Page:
China Widens Maldives Reach as India Falls Behind

India is losing its influence in Maldives, its Indian Ocean backyard, as China gains ground there, writes Seema Guha 

4 min read
China Widens Maldives Reach as India Falls Behind

With China’s footprints growing larger each year in the Maldives – the Indian Ocean archipelago in its backyard – New Delhi is recalibrating its policy towards the island nation.

Foreign Secretary S Jaishankar was there this week, trying to rework bilateral ties, which had dipped precariously after Prime Minister Narendra Modi dropped an official visit to the country in March this year.

In an outreach to its ocean neighbours, Modi had planned to visit Maldives, Mauritius, Seychelles and Sri Lanka, but following the 13-year jail sentence against former president Mohamed Nasheed on terror charges, Male was dropped from the itinerary. Indian criticism did not go down well with President Abdulla Yameen who was affronted by the cancellation. More so because the Maldivian Democratic Party made much of it and profusely thanked India for giving Yameen the short shrift.

But besides a statement condemning the sentence against Nasheed and cancelling the PM’s visit, India did not get into the act to diffuse the crisis. Instead, New Delhi left it to the Commonwealth to take up the cause of the jailed MDP leader.

During the crisis in 2012, when Nasheed claimed he was being forced to quit because of a coup, India had played a much more active role. Ironically, India helped install Mohammed Waheed as president. India backed the wrong horse, because Waheed changed Maldives’ past pro-India policy and leaned heavily towards China.


Male’s Pro-China Tilt

Waheed later shunted out India’s biggest investor GMR Infrastructure, who were modernising the airport in Male for $511 million. Despite New Delhi’s best efforts GMR was out of the island. Later, to add insult to injury, the Beijing Urban Construction Group was awarded the deal during President Xi Zinping’s visit. But the deal will not allow the Chinese to run the new airport.

The current President, Abdulla Yameen, a half-brother of former strongman Maumoon Abdul Gayoom, continued Waheed’s pro-China policy. Unlike Nasheed, who maintained close relations with India and the West during his three years in office, Yameen has assiduously welcomed China.

Considering the flush funds that Beijing has to throw around, and its refusal to get hassled over human rights and domestic politics, China is welcomed in all countries, especially developing countries in Africa and Asia.

While India has been apprehensive about China’s presence in the Maldives, the recent land legislation has led to serious concern in the establishment.The new piece of legislation allows individuals or companies to buy land on the islands provided they invest $1 billion and reclaim 70% of the land from the Indian Ocean for their project.

China is welcomed in all countries, especially developing countries in Africa and Asia. (Photo: iStock)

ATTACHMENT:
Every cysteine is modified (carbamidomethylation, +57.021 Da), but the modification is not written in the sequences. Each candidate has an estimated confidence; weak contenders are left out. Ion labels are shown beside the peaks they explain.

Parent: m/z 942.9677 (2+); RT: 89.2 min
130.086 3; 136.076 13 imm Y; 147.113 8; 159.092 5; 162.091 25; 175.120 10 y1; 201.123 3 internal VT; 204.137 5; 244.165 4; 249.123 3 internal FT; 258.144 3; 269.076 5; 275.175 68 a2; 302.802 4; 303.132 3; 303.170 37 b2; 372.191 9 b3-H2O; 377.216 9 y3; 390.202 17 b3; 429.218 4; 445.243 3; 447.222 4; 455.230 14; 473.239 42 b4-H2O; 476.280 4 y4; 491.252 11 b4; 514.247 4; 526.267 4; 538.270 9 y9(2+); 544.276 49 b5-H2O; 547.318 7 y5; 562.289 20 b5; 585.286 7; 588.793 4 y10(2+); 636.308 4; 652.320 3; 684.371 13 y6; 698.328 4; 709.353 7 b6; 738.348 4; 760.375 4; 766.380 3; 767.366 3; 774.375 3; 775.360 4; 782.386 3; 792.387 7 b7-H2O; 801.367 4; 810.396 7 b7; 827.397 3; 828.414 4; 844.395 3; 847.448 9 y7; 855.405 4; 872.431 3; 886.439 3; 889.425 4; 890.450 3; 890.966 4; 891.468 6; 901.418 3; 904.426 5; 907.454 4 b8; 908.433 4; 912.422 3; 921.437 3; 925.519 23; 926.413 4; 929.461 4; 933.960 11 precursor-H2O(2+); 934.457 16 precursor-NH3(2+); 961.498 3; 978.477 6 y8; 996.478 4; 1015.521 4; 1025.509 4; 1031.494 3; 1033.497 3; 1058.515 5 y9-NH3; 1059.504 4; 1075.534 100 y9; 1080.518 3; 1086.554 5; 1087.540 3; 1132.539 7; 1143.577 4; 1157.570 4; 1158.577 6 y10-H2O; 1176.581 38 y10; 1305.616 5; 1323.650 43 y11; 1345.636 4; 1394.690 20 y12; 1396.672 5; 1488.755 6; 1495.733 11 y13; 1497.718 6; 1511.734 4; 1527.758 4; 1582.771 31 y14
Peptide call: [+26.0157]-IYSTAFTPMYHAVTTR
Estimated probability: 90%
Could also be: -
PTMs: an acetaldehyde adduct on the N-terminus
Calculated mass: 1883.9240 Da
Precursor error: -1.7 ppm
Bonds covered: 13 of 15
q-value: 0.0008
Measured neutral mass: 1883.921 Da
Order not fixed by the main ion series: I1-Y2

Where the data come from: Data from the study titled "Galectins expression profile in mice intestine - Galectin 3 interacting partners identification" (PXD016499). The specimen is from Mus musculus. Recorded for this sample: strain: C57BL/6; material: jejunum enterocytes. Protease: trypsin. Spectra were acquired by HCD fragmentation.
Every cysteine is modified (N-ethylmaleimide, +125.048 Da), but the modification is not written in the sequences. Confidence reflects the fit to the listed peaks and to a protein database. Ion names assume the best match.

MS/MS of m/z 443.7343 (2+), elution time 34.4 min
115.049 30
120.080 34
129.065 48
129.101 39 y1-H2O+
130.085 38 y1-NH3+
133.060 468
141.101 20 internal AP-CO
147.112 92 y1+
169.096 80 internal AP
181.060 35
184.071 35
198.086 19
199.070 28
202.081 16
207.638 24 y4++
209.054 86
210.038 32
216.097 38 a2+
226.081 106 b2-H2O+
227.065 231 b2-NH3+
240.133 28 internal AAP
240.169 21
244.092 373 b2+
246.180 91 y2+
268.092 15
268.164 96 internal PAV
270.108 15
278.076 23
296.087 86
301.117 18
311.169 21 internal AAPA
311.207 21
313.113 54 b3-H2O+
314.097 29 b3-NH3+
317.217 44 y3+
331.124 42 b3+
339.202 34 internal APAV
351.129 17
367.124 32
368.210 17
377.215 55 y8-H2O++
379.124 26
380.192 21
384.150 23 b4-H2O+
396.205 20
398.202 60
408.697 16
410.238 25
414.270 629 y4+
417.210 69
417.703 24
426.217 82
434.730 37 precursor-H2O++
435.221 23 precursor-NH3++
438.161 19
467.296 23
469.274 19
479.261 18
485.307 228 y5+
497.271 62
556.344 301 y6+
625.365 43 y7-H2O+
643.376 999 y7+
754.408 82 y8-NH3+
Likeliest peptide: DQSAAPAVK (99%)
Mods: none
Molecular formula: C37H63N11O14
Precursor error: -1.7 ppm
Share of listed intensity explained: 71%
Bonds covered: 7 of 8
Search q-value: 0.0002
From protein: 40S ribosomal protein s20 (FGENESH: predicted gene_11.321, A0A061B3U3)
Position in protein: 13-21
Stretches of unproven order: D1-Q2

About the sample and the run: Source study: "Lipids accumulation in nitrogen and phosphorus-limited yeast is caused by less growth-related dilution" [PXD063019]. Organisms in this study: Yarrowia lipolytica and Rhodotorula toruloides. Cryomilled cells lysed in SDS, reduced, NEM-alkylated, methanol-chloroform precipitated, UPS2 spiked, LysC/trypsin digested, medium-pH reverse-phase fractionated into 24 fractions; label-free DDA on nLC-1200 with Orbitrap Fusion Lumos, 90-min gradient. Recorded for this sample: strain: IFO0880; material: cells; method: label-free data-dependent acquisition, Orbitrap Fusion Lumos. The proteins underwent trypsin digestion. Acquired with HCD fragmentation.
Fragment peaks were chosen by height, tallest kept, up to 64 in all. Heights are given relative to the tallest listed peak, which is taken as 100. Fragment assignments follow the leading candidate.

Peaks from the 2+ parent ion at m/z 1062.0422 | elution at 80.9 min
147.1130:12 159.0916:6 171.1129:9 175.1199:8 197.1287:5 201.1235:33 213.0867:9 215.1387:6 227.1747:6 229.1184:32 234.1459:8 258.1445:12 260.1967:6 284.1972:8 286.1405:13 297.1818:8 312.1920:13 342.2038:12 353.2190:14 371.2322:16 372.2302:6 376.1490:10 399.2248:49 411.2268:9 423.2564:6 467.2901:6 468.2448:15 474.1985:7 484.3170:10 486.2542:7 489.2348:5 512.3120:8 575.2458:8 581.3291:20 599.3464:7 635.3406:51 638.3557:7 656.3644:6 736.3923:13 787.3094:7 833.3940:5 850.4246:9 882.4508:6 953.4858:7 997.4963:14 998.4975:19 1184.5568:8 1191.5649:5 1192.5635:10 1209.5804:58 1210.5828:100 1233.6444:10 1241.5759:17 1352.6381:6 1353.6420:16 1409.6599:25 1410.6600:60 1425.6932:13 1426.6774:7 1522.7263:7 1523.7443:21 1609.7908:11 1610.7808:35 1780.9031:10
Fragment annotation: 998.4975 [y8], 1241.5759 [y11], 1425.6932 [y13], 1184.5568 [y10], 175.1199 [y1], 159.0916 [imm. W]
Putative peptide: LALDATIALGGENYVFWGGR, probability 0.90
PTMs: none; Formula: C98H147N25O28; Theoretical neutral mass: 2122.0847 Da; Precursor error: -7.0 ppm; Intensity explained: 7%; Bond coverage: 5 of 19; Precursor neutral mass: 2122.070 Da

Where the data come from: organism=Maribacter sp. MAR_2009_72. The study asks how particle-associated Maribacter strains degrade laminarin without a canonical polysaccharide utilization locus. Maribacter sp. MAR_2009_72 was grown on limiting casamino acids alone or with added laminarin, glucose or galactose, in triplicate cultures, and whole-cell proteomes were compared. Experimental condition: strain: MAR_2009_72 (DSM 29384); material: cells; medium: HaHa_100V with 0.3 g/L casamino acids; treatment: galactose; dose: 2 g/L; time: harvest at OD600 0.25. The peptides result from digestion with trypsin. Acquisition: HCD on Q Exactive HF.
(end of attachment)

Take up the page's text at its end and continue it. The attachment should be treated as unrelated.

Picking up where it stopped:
Chinese Expertise

China is an expert in land reclamation. Its recent activities in the South China Sea, where the Chinese are churning up sand from the ocean beds and reclaiming land, has heightened tension across Asia-Pacific. Many analysts expect China to do the same in the Indian Ocean, starting with the Maldives. Considering China’s network of ports, often dubbed the ‘string of pearls’ to surround India, there is disquiet about Beijing’s motives in the Indian Ocean.

But considering that China is now competing for influence with the US and not India, this would be cry wolf too soon. India is far behind China both economically and militarily and it would take at least two decades to catch up. So flexing muscles is not the answer.

As Asia’s power house, China needs to secure the sea lanes, needed for smooth transfer of energy from Africa and other destinations. It is not that China can spread its navy across the world, it is not yet as powerful as the US. It is good to be cautious about China but silly to overreact.

India Lacks Resources

What can India do to check mate China? Frankly very little.

New Delhi has neither the resources nor the capability of land reclamation like the Chinese, nor does India have the money to compete with China. Will China turn a reclaimed island to a military base? Will the government in Male mortgage their country to China? Certainly not.

China is also aware of the international community’s sharp reaction to its growing military might. It certainly cannot take on the world, and in fact has already declared that its building activity in the South China Sea has stopped.

Jaishankar’s visit to Male was to find out exactly what this deal means. It is important to get a clear idea of what Yameen has in mind with this legislation. No doubt the foreign secretary would have conveyed India’s security concerns. While encouraging China and other nations to invest in the island, Male will not want to upset India either. At the same time India needs to have good political relations with the Maldives government. This will not be difficult for in the past, New Delhi has had excellent ties with Gayoom, who is a major player in the island nation.

Jaishankar’s visit is timely, it will give New Delhi a detailed idea of what Male proposes to do with this legislation. New Delhi is also keen to build ties with Maldives, a Modi visit will help to clear the air.


(The writer is a Delhi-based senior journalist)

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